Walking the tightrope

Many delegates to The Green Party Convention spoke strongly that reliance by Governments and politicans on the capitalist market forces and consumers to meet the challenges of Climate Change would not only fail but accelerate the impending end of life as we know it. After all, the IPCC say we only have twelve or less years to start making the Government-sized decisions that might save our live on the Earth. Even Ursula von der Leyen, President of the European Commission, intends to put forward a plan towards a reduction of , not 30%, not 40% BUT 55% of greenhouse gases by 2030. Get your finger out LEO!!!!!

The Swedish thinker and writer Gunnar Rundgren believes that ‘competition, not consumption, drives global destruction. As new ideas and inventions enter the market, for a time a company can have real growth both in production and labor because the total production increases a lot quicker than the labor productivity. Sooner or later markets get saturated and the pressure of competition increases.  Companies have to focus more on marketing, productivity and lower costs. Those made redundant through rationalization get a job in a new growing industry and the story is repeated. Increased productivity also leads to increased wages and in combination with lower prices to a tremendous growth in consumption.

“There is really no way around this on an aggregate level. And it explains very well why total resource use is increasing despite all advances in efficiency. For companies in competitive markets, it is really not possible to stand still producing the same product. Customers change slowly, but you have to increase productivity and innovate in order to survive. And capital owners of various sorts will demand rent on their invested capital or reschedule it to other businesses. It is all part and parcel of the capitalist market economy. Some argue that a non-capitalist market economy would be different, but I (Gunnar) have as yet not seen any convincing theory for how such a society would look like and there are no relevant historical examples to look at either. ‘
Increases in labor productivity through competition lead to increased use of resources and increased consumption through cheaper goods.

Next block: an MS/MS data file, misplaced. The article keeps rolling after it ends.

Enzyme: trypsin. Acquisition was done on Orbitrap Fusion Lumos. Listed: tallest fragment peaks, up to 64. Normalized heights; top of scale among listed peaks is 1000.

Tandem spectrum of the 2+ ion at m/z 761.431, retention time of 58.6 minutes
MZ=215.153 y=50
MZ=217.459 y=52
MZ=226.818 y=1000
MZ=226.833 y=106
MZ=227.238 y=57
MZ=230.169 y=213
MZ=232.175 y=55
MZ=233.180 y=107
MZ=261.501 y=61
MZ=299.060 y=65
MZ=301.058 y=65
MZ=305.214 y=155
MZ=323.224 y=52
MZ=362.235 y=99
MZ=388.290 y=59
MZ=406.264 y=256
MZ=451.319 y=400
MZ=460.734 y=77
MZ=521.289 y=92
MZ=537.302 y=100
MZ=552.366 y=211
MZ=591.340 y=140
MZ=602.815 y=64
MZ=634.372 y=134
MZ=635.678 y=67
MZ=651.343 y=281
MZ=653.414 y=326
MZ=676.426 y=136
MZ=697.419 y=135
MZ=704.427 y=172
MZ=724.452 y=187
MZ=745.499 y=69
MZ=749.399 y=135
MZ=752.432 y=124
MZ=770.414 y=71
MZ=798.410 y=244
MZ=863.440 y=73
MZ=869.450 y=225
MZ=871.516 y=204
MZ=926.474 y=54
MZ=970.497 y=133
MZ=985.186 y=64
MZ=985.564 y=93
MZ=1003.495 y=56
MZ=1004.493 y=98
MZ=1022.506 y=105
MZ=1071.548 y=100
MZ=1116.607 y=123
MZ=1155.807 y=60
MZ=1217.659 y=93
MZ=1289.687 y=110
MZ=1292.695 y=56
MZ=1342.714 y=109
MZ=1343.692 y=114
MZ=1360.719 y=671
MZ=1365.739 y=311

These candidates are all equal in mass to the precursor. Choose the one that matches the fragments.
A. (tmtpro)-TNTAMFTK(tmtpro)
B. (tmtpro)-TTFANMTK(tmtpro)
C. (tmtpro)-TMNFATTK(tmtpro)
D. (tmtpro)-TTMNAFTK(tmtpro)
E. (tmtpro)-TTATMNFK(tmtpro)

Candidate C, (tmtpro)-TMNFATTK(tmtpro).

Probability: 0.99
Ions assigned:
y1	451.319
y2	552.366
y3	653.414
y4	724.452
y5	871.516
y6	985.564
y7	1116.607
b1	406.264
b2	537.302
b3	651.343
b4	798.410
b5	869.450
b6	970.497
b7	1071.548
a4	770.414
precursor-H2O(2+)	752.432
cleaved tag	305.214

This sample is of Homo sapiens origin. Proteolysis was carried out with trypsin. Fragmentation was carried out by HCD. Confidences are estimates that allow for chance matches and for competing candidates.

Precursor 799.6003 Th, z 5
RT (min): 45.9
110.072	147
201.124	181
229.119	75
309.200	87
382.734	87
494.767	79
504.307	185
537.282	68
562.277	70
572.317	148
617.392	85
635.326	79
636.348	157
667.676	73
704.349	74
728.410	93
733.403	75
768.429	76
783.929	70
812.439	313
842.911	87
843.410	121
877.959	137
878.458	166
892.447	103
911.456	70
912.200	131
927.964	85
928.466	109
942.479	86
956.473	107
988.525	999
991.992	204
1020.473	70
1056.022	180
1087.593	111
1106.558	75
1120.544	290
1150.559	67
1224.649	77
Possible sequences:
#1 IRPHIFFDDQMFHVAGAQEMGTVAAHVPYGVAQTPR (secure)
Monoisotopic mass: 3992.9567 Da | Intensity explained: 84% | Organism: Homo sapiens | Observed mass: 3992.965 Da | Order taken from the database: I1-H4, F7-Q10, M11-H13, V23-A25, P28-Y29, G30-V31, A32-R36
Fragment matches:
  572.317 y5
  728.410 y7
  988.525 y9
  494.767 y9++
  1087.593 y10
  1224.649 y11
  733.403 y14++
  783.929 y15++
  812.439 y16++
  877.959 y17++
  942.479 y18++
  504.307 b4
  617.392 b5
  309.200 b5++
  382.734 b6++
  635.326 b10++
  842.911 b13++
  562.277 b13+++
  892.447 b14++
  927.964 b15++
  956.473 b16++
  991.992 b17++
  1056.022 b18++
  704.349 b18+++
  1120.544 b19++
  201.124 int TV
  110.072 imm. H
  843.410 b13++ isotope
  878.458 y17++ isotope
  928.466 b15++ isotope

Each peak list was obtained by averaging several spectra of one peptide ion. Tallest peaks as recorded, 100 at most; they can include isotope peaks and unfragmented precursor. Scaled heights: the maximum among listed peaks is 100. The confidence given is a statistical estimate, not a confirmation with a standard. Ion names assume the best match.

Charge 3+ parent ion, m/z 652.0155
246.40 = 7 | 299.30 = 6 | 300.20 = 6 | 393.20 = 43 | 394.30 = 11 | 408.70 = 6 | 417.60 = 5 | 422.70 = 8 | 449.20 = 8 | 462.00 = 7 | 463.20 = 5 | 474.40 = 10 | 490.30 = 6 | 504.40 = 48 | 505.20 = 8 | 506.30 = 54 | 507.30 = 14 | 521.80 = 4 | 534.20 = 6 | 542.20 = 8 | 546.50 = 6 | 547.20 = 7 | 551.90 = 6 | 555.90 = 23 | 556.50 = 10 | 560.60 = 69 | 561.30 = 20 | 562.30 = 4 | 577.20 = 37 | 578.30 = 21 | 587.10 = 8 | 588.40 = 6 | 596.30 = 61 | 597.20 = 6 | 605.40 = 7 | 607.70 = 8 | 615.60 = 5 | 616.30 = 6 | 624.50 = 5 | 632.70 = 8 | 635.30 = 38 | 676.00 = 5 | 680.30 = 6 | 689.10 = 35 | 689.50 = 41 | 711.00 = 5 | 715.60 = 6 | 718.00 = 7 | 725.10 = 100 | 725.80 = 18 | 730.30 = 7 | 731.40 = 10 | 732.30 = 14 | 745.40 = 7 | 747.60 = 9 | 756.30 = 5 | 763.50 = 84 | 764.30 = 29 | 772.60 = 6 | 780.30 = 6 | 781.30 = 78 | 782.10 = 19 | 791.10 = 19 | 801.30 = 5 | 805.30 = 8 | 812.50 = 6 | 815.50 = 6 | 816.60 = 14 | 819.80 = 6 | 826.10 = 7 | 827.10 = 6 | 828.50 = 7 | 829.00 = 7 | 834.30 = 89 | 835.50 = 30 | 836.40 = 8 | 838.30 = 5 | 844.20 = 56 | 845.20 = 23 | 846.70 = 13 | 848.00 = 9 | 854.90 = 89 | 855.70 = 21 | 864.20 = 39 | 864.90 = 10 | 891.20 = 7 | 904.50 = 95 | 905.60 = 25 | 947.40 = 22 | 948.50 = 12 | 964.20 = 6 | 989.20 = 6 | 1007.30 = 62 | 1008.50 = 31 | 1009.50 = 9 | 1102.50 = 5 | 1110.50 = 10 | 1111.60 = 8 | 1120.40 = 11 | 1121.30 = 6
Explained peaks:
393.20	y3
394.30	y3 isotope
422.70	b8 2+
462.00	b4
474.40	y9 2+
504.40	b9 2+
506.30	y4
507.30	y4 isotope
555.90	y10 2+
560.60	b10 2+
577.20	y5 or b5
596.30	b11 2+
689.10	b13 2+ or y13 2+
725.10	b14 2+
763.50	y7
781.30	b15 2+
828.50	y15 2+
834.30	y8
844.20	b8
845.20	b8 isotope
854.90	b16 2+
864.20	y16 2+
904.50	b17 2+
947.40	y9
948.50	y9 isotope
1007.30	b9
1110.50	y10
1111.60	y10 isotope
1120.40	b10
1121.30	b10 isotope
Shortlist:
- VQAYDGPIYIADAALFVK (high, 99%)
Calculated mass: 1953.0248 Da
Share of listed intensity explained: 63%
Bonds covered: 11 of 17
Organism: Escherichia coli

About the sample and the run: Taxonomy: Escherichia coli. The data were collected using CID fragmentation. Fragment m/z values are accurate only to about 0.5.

“The real driver of economic growth and resource use can be found in the conditions of production, and there, consumer demand plays a minor role. Calls for green growth or sustainable consumption will not change these fundamental conditions. Radical cuts in individual consumption, incomes and wage labor can change the game however.”

Which opens the way to a radical alternative which some suggest is the only way – Degrowth and the Circular Economy as proposed by Erik Assadourian and John Mulrow.

By now, most environmentalists have come across the term circular economy. It’s sexy, it’s cool, and it makes us feel like we can have our cake and eat it too—as long as the cake is made of sustainably grown ingredients, cooked and transported with renewable energy, and any leftover cake is composted to enable the making of future cakes.

But advocates of the circular economy rarely grapple with a central truth: the circular economy depends on a significant and sustained period of economic degrowth. Instead they tend to focus on innovations that deliver efficiencies and unlock new economic opportunities.

But the global data reveal this isn’t enough. According to the ecological footprint, globally we’re using the resources of 1.6 planets. The USA uses 5 Earths; Ireland, Russia, Germany use 3.2 Earths; countries like Iraq, Educador & Indonesia use a fraction over 1 Earth. This calculation is probably an understatement because it is based on a few measureable annual statistics and doesn’t count the degradation of soils, water contamination or the effects of species decline (like the humble honey bee). This is undermining Earth’s systems and the ability of humans (and countless other species) to survive and thrive. To get back within planetary limits, we will need to shrink the global economy by at least 37 percent – and realistically by much more in some countries if we expect to start healing the decades’ worth of damage our overconsumption has wreaked on the planet.